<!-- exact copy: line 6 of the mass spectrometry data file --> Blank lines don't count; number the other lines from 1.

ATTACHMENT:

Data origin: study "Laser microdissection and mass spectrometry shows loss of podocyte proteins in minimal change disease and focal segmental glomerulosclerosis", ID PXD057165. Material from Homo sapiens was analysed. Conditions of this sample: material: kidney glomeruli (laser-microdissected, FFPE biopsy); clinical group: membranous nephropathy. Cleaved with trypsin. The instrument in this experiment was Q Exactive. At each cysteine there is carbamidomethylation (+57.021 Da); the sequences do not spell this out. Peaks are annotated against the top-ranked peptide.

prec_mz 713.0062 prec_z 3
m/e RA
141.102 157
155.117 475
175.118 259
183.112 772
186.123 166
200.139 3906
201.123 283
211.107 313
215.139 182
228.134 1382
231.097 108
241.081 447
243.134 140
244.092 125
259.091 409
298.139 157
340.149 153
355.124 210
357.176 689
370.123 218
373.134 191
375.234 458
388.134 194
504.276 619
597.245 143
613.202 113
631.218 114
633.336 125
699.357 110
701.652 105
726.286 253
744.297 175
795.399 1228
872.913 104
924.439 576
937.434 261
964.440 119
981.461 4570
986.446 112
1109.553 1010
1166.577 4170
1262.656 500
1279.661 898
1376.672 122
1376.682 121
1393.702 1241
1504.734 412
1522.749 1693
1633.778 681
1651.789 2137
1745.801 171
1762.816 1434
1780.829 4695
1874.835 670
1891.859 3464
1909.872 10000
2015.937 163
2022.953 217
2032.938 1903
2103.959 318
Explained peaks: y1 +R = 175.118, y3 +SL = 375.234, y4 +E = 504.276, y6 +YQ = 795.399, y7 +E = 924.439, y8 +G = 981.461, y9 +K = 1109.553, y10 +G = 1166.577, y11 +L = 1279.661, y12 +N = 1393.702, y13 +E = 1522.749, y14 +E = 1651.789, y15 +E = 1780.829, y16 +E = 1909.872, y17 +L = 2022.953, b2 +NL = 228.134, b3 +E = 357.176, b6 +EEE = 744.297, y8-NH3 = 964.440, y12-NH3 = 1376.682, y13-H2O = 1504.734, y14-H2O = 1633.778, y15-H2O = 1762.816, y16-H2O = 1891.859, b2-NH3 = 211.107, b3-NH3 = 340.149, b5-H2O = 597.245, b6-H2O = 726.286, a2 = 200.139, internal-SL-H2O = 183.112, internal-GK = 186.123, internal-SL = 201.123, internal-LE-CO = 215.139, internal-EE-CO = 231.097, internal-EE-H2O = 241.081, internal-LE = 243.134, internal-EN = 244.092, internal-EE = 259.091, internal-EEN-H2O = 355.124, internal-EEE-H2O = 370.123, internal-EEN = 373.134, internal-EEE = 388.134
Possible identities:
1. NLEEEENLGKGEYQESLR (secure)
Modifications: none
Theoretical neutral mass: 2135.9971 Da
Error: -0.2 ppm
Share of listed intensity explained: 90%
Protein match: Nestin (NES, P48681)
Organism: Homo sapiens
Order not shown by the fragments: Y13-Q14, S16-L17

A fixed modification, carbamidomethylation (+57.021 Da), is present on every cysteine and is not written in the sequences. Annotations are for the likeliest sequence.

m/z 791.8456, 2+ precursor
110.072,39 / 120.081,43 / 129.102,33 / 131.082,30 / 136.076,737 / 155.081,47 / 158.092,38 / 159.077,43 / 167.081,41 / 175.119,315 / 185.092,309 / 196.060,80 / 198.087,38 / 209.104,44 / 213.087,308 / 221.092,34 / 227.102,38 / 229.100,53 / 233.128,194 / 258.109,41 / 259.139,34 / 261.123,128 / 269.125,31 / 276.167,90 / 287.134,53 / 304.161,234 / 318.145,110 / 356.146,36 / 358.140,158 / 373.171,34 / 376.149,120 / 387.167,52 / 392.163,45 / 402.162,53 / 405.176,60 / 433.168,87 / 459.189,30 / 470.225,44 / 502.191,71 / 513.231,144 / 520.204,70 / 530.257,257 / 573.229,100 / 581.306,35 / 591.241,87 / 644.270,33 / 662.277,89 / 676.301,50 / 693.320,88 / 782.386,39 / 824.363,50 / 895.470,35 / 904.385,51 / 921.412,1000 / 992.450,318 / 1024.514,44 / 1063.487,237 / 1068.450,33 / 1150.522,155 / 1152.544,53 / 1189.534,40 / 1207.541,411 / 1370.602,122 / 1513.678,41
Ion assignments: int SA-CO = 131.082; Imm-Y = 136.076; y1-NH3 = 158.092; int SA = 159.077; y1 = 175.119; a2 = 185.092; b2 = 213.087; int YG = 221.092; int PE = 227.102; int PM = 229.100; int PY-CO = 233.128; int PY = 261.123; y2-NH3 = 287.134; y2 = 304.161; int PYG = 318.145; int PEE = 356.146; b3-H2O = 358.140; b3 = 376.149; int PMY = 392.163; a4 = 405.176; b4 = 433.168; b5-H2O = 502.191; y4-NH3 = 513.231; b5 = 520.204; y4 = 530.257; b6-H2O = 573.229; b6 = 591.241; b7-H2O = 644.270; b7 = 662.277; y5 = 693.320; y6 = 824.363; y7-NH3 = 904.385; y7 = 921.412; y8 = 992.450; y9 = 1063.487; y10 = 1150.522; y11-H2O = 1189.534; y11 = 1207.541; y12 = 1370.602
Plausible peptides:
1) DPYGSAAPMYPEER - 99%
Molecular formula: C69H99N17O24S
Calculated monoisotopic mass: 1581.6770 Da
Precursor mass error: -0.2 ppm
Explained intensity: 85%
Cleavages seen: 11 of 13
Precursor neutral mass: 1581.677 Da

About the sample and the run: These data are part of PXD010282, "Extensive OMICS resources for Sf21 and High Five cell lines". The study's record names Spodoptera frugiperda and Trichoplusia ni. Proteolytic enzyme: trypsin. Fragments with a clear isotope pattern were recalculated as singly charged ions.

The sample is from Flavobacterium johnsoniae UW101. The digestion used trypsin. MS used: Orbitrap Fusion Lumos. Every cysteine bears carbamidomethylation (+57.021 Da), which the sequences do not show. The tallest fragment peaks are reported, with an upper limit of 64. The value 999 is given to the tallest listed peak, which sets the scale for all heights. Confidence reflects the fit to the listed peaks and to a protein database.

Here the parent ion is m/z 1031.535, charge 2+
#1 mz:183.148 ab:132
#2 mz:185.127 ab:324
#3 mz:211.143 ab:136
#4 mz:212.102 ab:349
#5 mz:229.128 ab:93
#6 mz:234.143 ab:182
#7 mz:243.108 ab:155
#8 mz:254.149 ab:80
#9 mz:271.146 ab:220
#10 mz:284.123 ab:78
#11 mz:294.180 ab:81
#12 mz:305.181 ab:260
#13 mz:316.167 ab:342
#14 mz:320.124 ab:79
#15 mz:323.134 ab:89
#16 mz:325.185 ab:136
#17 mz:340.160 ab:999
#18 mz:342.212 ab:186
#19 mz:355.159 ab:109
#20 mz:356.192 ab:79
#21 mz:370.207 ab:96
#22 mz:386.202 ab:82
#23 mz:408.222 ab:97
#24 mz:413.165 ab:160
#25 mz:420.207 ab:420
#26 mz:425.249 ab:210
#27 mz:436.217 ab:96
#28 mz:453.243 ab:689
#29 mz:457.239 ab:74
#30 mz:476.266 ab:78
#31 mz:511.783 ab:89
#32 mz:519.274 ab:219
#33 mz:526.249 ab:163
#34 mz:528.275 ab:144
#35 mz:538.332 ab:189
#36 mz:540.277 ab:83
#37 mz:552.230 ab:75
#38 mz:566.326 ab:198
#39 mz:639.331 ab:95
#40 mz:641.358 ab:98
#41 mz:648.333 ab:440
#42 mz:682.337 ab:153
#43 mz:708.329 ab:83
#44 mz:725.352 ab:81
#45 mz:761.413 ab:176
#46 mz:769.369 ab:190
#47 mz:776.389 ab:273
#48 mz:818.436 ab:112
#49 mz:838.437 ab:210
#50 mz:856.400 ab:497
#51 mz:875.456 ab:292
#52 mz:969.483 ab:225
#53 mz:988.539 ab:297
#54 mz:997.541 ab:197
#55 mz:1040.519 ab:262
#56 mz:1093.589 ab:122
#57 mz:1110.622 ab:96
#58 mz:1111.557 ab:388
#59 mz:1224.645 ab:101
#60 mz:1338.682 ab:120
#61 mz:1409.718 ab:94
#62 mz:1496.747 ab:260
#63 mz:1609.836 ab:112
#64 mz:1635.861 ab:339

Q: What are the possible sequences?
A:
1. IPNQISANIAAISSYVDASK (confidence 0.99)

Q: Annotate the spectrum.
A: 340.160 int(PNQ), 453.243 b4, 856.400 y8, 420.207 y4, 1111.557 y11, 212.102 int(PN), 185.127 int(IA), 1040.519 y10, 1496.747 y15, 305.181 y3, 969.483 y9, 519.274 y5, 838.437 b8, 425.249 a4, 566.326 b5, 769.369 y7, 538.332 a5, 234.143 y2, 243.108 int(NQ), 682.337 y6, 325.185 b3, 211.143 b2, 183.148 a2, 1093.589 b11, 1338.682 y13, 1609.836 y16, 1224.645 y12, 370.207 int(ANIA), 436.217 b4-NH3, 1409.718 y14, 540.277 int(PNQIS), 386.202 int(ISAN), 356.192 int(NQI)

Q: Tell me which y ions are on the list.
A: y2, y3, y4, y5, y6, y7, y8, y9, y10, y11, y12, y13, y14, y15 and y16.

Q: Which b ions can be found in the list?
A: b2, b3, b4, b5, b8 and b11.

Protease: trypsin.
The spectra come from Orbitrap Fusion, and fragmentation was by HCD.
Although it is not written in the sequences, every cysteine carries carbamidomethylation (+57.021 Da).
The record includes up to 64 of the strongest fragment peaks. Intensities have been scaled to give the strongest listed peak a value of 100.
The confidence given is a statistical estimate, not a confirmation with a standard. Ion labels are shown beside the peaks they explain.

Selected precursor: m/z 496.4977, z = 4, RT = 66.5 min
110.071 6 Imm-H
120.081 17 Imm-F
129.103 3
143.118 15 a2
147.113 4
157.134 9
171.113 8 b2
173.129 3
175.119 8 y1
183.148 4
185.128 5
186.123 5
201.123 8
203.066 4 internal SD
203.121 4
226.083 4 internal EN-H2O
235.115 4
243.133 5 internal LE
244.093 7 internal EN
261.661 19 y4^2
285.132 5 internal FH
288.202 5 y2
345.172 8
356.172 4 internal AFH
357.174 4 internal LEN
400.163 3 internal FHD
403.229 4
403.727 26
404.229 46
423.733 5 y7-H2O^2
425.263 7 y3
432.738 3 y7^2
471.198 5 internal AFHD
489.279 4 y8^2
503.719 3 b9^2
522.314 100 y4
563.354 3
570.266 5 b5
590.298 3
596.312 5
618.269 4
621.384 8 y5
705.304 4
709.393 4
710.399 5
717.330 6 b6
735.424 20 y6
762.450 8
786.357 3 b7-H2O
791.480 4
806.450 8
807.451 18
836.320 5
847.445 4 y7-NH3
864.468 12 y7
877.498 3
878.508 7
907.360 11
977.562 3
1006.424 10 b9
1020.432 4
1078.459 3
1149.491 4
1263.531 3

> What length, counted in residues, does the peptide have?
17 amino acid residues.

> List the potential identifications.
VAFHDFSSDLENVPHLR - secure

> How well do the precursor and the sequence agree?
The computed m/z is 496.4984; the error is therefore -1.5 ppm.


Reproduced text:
175.118 259